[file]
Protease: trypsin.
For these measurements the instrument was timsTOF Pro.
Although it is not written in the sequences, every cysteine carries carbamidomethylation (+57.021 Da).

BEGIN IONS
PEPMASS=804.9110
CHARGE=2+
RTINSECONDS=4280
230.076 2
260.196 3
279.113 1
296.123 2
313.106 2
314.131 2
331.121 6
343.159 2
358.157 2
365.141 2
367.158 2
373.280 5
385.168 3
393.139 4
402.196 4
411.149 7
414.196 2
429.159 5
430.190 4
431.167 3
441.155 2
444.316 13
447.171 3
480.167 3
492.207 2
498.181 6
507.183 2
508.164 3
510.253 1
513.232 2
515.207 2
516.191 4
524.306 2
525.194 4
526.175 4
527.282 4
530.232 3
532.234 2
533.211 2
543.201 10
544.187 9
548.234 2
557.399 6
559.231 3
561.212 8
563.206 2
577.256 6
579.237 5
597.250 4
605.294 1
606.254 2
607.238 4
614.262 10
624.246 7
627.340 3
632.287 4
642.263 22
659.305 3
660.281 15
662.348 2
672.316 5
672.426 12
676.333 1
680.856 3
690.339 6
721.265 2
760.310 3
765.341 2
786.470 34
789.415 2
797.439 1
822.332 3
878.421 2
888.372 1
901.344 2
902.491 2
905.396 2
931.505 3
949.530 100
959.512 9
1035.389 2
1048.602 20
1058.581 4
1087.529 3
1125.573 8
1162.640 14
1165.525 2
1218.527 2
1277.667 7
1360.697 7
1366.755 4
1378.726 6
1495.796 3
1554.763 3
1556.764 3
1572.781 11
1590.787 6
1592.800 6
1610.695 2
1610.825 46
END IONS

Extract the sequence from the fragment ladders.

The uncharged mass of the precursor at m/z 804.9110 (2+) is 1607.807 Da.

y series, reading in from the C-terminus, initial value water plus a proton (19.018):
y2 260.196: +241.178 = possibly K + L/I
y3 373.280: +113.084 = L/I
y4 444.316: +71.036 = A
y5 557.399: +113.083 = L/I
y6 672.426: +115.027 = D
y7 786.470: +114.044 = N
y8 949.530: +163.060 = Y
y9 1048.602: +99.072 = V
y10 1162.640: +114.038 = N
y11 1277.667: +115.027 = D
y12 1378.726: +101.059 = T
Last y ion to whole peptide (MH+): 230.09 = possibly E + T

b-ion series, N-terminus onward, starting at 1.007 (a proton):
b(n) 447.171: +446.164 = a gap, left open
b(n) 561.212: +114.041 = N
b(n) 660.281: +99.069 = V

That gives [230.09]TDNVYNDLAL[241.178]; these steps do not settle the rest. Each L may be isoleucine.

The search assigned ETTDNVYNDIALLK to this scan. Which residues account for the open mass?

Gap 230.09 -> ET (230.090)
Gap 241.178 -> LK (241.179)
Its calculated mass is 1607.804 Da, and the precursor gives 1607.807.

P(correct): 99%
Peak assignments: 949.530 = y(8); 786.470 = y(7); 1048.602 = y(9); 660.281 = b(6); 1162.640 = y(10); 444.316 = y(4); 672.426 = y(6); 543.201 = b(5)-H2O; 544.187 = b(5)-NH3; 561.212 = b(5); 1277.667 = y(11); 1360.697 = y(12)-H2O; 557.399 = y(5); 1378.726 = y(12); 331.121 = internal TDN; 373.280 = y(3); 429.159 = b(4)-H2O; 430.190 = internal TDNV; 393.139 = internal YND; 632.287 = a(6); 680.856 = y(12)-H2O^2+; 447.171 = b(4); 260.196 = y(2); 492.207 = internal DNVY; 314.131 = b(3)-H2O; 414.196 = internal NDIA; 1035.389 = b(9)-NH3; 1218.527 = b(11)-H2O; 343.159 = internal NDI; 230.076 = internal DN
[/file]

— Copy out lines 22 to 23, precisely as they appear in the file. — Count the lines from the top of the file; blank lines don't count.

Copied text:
402.196 4
411.149 7